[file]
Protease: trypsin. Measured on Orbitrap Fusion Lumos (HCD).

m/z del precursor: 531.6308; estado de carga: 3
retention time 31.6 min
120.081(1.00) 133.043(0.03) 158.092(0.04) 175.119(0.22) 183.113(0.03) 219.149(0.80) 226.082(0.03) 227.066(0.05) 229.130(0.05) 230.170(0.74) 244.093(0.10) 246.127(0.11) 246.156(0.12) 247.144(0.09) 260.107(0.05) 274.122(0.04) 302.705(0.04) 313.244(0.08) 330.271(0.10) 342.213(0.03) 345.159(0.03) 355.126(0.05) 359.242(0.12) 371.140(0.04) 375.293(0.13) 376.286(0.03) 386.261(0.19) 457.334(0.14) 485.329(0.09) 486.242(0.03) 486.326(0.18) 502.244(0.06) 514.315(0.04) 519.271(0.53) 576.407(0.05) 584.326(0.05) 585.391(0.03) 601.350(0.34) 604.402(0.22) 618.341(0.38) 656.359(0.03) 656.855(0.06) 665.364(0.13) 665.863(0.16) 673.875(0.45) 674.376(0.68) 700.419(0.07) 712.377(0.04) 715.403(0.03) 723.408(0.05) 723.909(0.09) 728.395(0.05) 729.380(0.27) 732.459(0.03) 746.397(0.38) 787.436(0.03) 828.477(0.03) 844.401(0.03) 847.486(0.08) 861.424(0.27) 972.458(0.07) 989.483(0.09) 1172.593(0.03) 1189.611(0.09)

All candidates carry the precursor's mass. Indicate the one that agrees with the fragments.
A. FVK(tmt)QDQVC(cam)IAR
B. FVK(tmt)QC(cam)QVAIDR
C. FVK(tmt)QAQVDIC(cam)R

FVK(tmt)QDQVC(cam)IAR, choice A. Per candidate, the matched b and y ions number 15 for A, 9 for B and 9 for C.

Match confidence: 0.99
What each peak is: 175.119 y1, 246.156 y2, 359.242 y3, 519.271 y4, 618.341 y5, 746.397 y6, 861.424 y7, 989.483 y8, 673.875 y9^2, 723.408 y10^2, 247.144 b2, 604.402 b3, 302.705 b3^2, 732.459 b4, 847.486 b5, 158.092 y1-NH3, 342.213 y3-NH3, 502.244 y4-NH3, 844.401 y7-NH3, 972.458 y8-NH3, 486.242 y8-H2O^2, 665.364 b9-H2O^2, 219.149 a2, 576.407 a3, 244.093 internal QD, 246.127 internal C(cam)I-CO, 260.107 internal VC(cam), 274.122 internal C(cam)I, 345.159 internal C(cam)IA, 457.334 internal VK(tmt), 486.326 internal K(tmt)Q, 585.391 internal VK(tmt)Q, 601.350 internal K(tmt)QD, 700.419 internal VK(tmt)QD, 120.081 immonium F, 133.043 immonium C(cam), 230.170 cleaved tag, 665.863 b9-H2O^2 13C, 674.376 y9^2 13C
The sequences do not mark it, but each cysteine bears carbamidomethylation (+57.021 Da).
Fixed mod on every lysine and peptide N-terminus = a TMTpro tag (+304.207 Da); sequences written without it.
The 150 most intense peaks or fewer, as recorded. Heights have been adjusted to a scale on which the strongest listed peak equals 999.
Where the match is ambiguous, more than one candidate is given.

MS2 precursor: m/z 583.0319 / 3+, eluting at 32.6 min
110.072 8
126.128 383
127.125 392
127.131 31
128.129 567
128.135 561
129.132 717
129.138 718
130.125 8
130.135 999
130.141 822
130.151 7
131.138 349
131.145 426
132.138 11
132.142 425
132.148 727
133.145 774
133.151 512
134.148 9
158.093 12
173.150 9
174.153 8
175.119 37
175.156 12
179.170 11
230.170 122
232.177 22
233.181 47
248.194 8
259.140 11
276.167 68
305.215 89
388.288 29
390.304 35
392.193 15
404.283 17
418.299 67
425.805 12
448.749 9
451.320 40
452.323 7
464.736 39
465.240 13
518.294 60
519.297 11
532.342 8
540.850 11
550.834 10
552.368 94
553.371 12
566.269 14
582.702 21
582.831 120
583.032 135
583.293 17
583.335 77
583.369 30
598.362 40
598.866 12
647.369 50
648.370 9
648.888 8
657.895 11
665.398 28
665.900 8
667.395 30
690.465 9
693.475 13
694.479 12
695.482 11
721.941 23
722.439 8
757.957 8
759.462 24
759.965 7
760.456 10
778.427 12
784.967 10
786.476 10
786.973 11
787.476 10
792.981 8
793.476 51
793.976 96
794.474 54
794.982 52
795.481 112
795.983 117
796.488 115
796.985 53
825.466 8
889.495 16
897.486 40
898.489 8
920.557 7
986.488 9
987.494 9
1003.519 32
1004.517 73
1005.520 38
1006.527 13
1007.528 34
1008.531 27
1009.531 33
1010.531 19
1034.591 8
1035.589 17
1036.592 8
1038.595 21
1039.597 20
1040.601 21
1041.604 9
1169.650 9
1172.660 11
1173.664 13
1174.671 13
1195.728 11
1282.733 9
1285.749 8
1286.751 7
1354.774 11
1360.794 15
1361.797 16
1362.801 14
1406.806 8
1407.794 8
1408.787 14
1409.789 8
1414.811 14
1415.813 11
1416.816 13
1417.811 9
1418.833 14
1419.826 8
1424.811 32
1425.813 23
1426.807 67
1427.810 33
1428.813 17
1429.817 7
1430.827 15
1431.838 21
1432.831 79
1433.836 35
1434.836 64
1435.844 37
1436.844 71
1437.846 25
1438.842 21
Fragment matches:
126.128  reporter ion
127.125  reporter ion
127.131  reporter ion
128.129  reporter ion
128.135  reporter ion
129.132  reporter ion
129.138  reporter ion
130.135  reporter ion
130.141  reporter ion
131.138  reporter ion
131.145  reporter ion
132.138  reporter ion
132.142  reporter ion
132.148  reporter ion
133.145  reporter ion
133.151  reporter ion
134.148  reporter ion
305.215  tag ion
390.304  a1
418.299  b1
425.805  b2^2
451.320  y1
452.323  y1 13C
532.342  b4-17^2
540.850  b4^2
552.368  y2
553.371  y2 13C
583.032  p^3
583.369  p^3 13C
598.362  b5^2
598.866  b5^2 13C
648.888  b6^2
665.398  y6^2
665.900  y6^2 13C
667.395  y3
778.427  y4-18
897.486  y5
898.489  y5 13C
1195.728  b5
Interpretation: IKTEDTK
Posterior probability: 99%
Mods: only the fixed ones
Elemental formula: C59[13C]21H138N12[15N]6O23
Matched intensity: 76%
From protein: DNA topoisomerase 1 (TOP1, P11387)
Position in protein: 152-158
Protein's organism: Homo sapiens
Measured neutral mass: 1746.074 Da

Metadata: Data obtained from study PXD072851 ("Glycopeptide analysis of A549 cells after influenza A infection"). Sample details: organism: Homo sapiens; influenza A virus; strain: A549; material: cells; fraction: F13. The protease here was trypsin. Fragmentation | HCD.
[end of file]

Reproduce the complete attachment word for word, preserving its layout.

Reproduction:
Protease: trypsin. Measured on Orbitrap Fusion Lumos (HCD).

m/z del precursor: 531.6308; estado de carga: 3
retention time 31.6 min
120.081(1.00) 133.043(0.03) 158.092(0.04) 175.119(0.22) 183.113(0.03) 219.149(0.80) 226.082(0.03) 227.066(0.05) 229.130(0.05) 230.170(0.74) 244.093(0.10) 246.127(0.11) 246.156(0.12) 247.144(0.09) 260.107(0.05) 274.122(0.04) 302.705(0.04) 313.244(0.08) 330.271(0.10) 342.213(0.03) 345.159(0.03) 355.126(0.05) 359.242(0.12) 371.140(0.04) 375.293(0.13) 376.286(0.03) 386.261(0.19) 457.334(0.14) 485.329(0.09) 486.242(0.03) 486.326(0.18) 502.244(0.06) 514.315(0.04) 519.271(0.53) 576.407(0.05) 584.326(0.05) 585.391(0.03) 601.350(0.34) 604.402(0.22) 618.341(0.38) 656.359(0.03) 656.855(0.06) 665.364(0.13) 665.863(0.16) 673.875(0.45) 674.376(0.68) 700.419(0.07) 712.377(0.04) 715.403(0.03) 723.408(0.05) 723.909(0.09) 728.395(0.05) 729.380(0.27) 732.459(0.03) 746.397(0.38) 787.436(0.03) 828.477(0.03) 844.401(0.03) 847.486(0.08) 861.424(0.27) 972.458(0.07) 989.483(0.09) 1172.593(0.03) 1189.611(0.09)

All candidates carry the precursor's mass. Indicate the one that agrees with the fragments.
A. FVK(tmt)QDQVC(cam)IAR
B. FVK(tmt)QC(cam)QVAIDR
C. FVK(tmt)QAQVDIC(cam)R

FVK(tmt)QDQVC(cam)IAR, choice A. Per candidate, the matched b and y ions number 15 for A, 9 for B and 9 for C.

Match confidence: 0.99
What each peak is: 175.119 y1, 246.156 y2, 359.242 y3, 519.271 y4, 618.341 y5, 746.397 y6, 861.424 y7, 989.483 y8, 673.875 y9^2, 723.408 y10^2, 247.144 b2, 604.402 b3, 302.705 b3^2, 732.459 b4, 847.486 b5, 158.092 y1-NH3, 342.213 y3-NH3, 502.244 y4-NH3, 844.401 y7-NH3, 972.458 y8-NH3, 486.242 y8-H2O^2, 665.364 b9-H2O^2, 219.149 a2, 576.407 a3, 244.093 internal QD, 246.127 internal C(cam)I-CO, 260.107 internal VC(cam), 274.122 internal C(cam)I, 345.159 internal C(cam)IA, 457.334 internal VK(tmt), 486.326 internal K(tmt)Q, 585.391 internal VK(tmt)Q, 601.350 internal K(tmt)QD, 700.419 internal VK(tmt)QD, 120.081 immonium F, 133.043 immonium C(cam), 230.170 cleaved tag, 665.863 b9-H2O^2 13C, 674.376 y9^2 13C
The sequences do not mark it, but each cysteine bears carbamidomethylation (+57.021 Da).
Fixed mod on every lysine and peptide N-terminus = a TMTpro tag (+304.207 Da); sequences written without it.
The 150 most intense peaks or fewer, as recorded. Heights have been adjusted to a scale on which the strongest listed peak equals 999.
Where the match is ambiguous, more than one candidate is given.

MS2 precursor: m/z 583.0319 / 3+, eluting at 32.6 min
110.072 8
126.128 383
127.125 392
127.131 31
128.129 567
128.135 561
129.132 717
129.138 718
130.125 8
130.135 999
130.141 822
130.151 7
131.138 349
131.145 426
132.138 11
132.142 425
132.148 727
133.145 774
133.151 512
134.148 9
158.093 12
173.150 9
174.153 8
175.119 37
175.156 12
179.170 11
230.170 122
232.177 22
233.181 47
248.194 8
259.140 11
276.167 68
305.215 89
388.288 29
390.304 35
392.193 15
404.283 17
418.299 67
425.805 12
448.749 9
451.320 40
452.323 7
464.736 39
465.240 13
518.294 60
519.297 11
532.342 8
540.850 11
550.834 10
552.368 94
553.371 12
566.269 14
582.702 21
582.831 120
583.032 135
583.293 17
583.335 77
583.369 30
598.362 40
598.866 12
647.369 50
648.370 9
648.888 8
657.895 11
665.398 28
665.900 8
667.395 30
690.465 9
693.475 13
694.479 12
695.482 11
721.941 23
722.439 8
757.957 8
759.462 24
759.965 7
760.456 10
778.427 12
784.967 10
786.476 10
786.973 11
787.476 10
792.981 8
793.476 51
793.976 96
794.474 54
794.982 52
795.481 112
795.983 117
796.488 115
796.985 53
825.466 8
889.495 16
897.486 40
898.489 8
920.557 7
986.488 9
987.494 9
1003.519 32
1004.517 73
1005.520 38
1006.527 13
1007.528 34
1008.531 27
1009.531 33
1010.531 19
1034.591 8
1035.589 17
1036.592 8
1038.595 21
1039.597 20
1040.601 21
1041.604 9
1169.650 9
1172.660 11
1173.664 13
1174.671 13
1195.728 11
1282.733 9
1285.749 8
1286.751 7
1354.774 11
1360.794 15
1361.797 16
1362.801 14
1406.806 8
1407.794 8
1408.787 14
1409.789 8
1414.811 14
1415.813 11
1416.816 13
1417.811 9
1418.833 14
1419.826 8
1424.811 32
1425.813 23
1426.807 67
1427.810 33
1428.813 17
1429.817 7
1430.827 15
1431.838 21
1432.831 79
1433.836 35
1434.836 64
1435.844 37
1436.844 71
1437.846 25
1438.842 21
Fragment matches:
126.128  reporter ion
127.125  reporter ion
127.131  reporter ion
128.129  reporter ion
128.135  reporter ion
129.132  reporter ion
129.138  reporter ion
130.135  reporter ion
130.141  reporter ion
131.138  reporter ion
131.145  reporter ion
132.138  reporter ion
132.142  reporter ion
132.148  reporter ion
133.145  reporter ion
133.151  reporter ion
134.148  reporter ion
305.215  tag ion
390.304  a1
418.299  b1
425.805  b2^2
451.320  y1
452.323  y1 13C
532.342  b4-17^2
540.850  b4^2
552.368  y2
553.371  y2 13C
583.032  p^3
583.369  p^3 13C
598.362  b5^2
598.866  b5^2 13C
648.888  b6^2
665.398  y6^2
665.900  y6^2 13C
667.395  y3
778.427  y4-18
897.486  y5
898.489  y5 13C
1195.728  b5
Interpretation: IKTEDTK
Posterior probability: 99%
Mods: only the fixed ones
Elemental formula: C59[13C]21H138N12[15N]6O23
Matched intensity: 76%
From protein: DNA topoisomerase 1 (TOP1, P11387)
Position in protein: 152-158
Protein's organism: Homo sapiens
Measured neutral mass: 1746.074 Da

Metadata: Data obtained from study PXD072851 ("Glycopeptide analysis of A549 cells after influenza A infection"). Sample details: organism: Homo sapiens; influenza A virus; strain: A549; material: cells; fraction: F13. The protease here was trypsin. Fragmentation | HCD.